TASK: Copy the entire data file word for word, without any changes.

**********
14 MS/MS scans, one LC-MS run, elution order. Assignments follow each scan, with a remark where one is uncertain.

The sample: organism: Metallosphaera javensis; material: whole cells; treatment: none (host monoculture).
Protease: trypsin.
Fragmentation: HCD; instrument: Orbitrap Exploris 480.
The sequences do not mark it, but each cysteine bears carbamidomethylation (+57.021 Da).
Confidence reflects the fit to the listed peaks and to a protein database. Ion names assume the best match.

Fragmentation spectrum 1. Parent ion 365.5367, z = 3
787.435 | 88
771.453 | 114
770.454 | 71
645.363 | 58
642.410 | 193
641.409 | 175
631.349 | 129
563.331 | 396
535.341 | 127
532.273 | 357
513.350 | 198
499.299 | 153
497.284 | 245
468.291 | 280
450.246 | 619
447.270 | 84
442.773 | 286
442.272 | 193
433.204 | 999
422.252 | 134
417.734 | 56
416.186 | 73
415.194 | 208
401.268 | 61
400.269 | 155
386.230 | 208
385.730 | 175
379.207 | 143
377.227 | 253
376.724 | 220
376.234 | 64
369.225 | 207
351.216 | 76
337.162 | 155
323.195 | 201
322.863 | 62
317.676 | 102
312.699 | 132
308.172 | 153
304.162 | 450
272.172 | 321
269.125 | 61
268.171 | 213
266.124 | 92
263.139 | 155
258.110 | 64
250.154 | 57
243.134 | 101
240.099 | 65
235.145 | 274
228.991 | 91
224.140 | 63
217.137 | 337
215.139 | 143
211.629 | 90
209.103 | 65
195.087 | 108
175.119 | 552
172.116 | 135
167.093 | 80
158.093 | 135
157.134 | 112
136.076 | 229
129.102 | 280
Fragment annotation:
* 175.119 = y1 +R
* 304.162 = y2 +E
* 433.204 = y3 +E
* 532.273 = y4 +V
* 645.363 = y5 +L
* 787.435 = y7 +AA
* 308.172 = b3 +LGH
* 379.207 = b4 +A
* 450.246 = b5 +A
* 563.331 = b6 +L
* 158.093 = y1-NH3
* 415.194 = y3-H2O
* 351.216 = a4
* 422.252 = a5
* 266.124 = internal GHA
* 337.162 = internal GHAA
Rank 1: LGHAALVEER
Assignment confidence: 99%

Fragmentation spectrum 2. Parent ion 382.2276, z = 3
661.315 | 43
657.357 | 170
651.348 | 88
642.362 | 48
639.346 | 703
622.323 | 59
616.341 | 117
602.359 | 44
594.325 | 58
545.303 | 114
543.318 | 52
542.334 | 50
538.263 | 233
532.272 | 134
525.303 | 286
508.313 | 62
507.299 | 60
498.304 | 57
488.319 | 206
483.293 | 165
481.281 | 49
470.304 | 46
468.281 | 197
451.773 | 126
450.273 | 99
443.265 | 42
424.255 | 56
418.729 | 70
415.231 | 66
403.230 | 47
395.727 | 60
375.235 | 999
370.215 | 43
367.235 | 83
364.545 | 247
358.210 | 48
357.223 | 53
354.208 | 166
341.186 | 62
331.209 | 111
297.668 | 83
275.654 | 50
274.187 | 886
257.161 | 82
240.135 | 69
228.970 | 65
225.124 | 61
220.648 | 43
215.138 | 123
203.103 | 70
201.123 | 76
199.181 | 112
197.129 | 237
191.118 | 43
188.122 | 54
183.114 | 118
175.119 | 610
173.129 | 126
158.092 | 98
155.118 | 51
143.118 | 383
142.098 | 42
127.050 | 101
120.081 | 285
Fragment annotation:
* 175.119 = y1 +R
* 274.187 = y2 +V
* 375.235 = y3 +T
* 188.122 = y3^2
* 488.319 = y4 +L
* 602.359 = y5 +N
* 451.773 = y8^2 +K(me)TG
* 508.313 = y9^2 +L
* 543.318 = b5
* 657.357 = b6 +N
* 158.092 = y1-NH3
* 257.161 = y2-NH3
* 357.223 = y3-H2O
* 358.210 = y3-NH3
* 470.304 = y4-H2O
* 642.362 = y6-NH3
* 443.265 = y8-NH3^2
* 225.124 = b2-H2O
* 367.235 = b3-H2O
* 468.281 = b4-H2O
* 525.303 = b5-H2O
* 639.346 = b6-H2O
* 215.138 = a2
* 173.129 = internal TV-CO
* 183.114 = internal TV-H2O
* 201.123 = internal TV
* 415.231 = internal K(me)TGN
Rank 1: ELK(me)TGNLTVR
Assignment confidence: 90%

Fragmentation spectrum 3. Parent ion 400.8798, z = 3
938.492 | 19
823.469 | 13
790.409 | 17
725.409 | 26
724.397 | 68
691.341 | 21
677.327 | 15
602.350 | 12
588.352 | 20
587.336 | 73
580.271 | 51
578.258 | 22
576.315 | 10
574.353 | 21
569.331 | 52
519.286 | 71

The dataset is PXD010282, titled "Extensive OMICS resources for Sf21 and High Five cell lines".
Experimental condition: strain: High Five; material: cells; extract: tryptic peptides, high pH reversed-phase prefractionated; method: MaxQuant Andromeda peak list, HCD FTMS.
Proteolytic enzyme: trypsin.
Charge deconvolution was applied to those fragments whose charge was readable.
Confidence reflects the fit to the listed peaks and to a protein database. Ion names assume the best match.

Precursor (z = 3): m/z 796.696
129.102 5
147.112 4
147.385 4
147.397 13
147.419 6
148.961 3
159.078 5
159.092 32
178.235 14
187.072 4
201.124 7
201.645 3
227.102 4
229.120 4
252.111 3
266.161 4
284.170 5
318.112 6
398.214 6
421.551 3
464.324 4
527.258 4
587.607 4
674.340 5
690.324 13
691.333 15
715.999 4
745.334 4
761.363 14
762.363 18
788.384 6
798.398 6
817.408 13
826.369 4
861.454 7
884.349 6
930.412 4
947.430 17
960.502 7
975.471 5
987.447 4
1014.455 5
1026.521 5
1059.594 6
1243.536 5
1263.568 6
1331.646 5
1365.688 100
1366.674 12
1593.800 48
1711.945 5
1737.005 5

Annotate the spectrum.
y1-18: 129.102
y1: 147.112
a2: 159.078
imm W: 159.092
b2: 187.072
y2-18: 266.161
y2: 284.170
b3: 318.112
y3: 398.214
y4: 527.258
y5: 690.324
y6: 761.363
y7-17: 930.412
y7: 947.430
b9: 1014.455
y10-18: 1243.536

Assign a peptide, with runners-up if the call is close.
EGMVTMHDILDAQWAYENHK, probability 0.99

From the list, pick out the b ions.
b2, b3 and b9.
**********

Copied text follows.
14 MS/MS scans, one LC-MS run, elution order. Assignments follow each scan, with a remark where one is uncertain.

The sample: organism: Metallosphaera javensis; material: whole cells; treatment: none (host monoculture).
Protease: trypsin.
Fragmentation: HCD; instrument: Orbitrap Exploris 480.
The sequences do not mark it, but each cysteine bears carbamidomethylation (+57.021 Da).
Confidence reflects the fit to the listed peaks and to a protein database. Ion names assume the best match.

Fragmentation spectrum 1. Parent ion 365.5367, z = 3
787.435 | 88
771.453 | 114
770.454 | 71
645.363 | 58
642.410 | 193
641.409 | 175
631.349 | 129
563.331 | 396
535.341 | 127
532.273 | 357
513.350 | 198
499.299 | 153
497.284 | 245
468.291 | 280
450.246 | 619
447.270 | 84
442.773 | 286
442.272 | 193
433.204 | 999
422.252 | 134
417.734 | 56
416.186 | 73
415.194 | 208
401.268 | 61
400.269 | 155
386.230 | 208
385.730 | 175
379.207 | 143
377.227 | 253
376.724 | 220
376.234 | 64
369.225 | 207
351.216 | 76
337.162 | 155
323.195 | 201
322.863 | 62
317.676 | 102
312.699 | 132
308.172 | 153
304.162 | 450
272.172 | 321
269.125 | 61
268.171 | 213
266.124 | 92
263.139 | 155
258.110 | 64
250.154 | 57
243.134 | 101
240.099 | 65
235.145 | 274
228.991 | 91
224.140 | 63
217.137 | 337
215.139 | 143
211.629 | 90
209.103 | 65
195.087 | 108
175.119 | 552
172.116 | 135
167.093 | 80
158.093 | 135
157.134 | 112
136.076 | 229
129.102 | 280
Fragment annotation:
* 175.119 = y1 +R
* 304.162 = y2 +E
* 433.204 = y3 +E
* 532.273 = y4 +V
* 645.363 = y5 +L
* 787.435 = y7 +AA
* 308.172 = b3 +LGH
* 379.207 = b4 +A
* 450.246 = b5 +A
* 563.331 = b6 +L
* 158.093 = y1-NH3
* 415.194 = y3-H2O
* 351.216 = a4
* 422.252 = a5
* 266.124 = internal GHA
* 337.162 = internal GHAA
Rank 1: LGHAALVEER
Assignment confidence: 99%

Fragmentation spectrum 2. Parent ion 382.2276, z = 3
661.315 | 43
657.357 | 170
651.348 | 88
642.362 | 48
639.346 | 703
622.323 | 59
616.341 | 117
602.359 | 44
594.325 | 58
545.303 | 114
543.318 | 52
542.334 | 50
538.263 | 233
532.272 | 134
525.303 | 286
508.313 | 62
507.299 | 60
498.304 | 57
488.319 | 206
483.293 | 165
481.281 | 49
470.304 | 46
468.281 | 197
451.773 | 126
450.273 | 99
443.265 | 42
424.255 | 56
418.729 | 70
415.231 | 66
403.230 | 47
395.727 | 60
375.235 | 999
370.215 | 43
367.235 | 83
364.545 | 247
358.210 | 48
357.223 | 53
354.208 | 166
341.186 | 62
331.209 | 111
297.668 | 83
275.654 | 50
274.187 | 886
257.161 | 82
240.135 | 69
228.970 | 65
225.124 | 61
220.648 | 43
215.138 | 123
203.103 | 70
201.123 | 76
199.181 | 112
197.129 | 237
191.118 | 43
188.122 | 54
183.114 | 118
175.119 | 610
173.129 | 126
158.092 | 98
155.118 | 51
143.118 | 383
142.098 | 42
127.050 | 101
120.081 | 285
Fragment annotation:
* 175.119 = y1 +R
* 274.187 = y2 +V
* 375.235 = y3 +T
* 188.122 = y3^2
* 488.319 = y4 +L
* 602.359 = y5 +N
* 451.773 = y8^2 +K(me)TG
* 508.313 = y9^2 +L
* 543.318 = b5
* 657.357 = b6 +N
* 158.092 = y1-NH3
* 257.161 = y2-NH3
* 357.223 = y3-H2O
* 358.210 = y3-NH3
* 470.304 = y4-H2O
* 642.362 = y6-NH3
* 443.265 = y8-NH3^2
* 225.124 = b2-H2O
* 367.235 = b3-H2O
* 468.281 = b4-H2O
* 525.303 = b5-H2O
* 639.346 = b6-H2O
* 215.138 = a2
* 173.129 = internal TV-CO
* 183.114 = internal TV-H2O
* 201.123 = internal TV
* 415.231 = internal K(me)TGN
Rank 1: ELK(me)TGNLTVR
Assignment confidence: 90%

Fragmentation spectrum 3. Parent ion 400.8798, z = 3
938.492 | 19
823.469 | 13
790.409 | 17
725.409 | 26
724.397 | 68
691.341 | 21
677.327 | 15
602.350 | 12
588.352 | 20
587.336 | 73
580.271 | 51
578.258 | 22
576.315 | 10
574.353 | 21
569.331 | 52
519.286 | 71

The dataset is PXD010282, titled "Extensive OMICS resources for Sf21 and High Five cell lines".
Experimental condition: strain: High Five; material: cells; extract: tryptic peptides, high pH reversed-phase prefractionated; method: MaxQuant Andromeda peak list, HCD FTMS.
Proteolytic enzyme: trypsin.
Charge deconvolution was applied to those fragments whose charge was readable.
Confidence reflects the fit to the listed peaks and to a protein database. Ion names assume the best match.

Precursor (z = 3): m/z 796.696
129.102 5
147.112 4
147.385 4
147.397 13
147.419 6
148.961 3
159.078 5
159.092 32
178.235 14
187.072 4
201.124 7
201.645 3
227.102 4
229.120 4
252.111 3
266.161 4
284.170 5
318.112 6
398.214 6
421.551 3
464.324 4
527.258 4
587.607 4
674.340 5
690.324 13
691.333 15
715.999 4
745.334 4
761.363 14
762.363 18
788.384 6
798.398 6
817.408 13
826.369 4
861.454 7
884.349 6
930.412 4
947.430 17
960.502 7
975.471 5
987.447 4
1014.455 5
1026.521 5
1059.594 6
1243.536 5
1263.568 6
1331.646 5
1365.688 100
1366.674 12
1593.800 48
1711.945 5
1737.005 5

Annotate the spectrum.
y1-18: 129.102
y1: 147.112
a2: 159.078
imm W: 159.092
b2: 187.072
y2-18: 266.161
y2: 284.170
b3: 318.112
y3: 398.214
y4: 527.258
y5: 690.324
y6: 761.363
y7-17: 930.412
y7: 947.430
b9: 1014.455
y10-18: 1243.536

Assign a peptide, with runners-up if the call is close.
EGMVTMHDILDAQWAYENHK, probability 0.99

From the list, pick out the b ions.
b2, b3 and b9.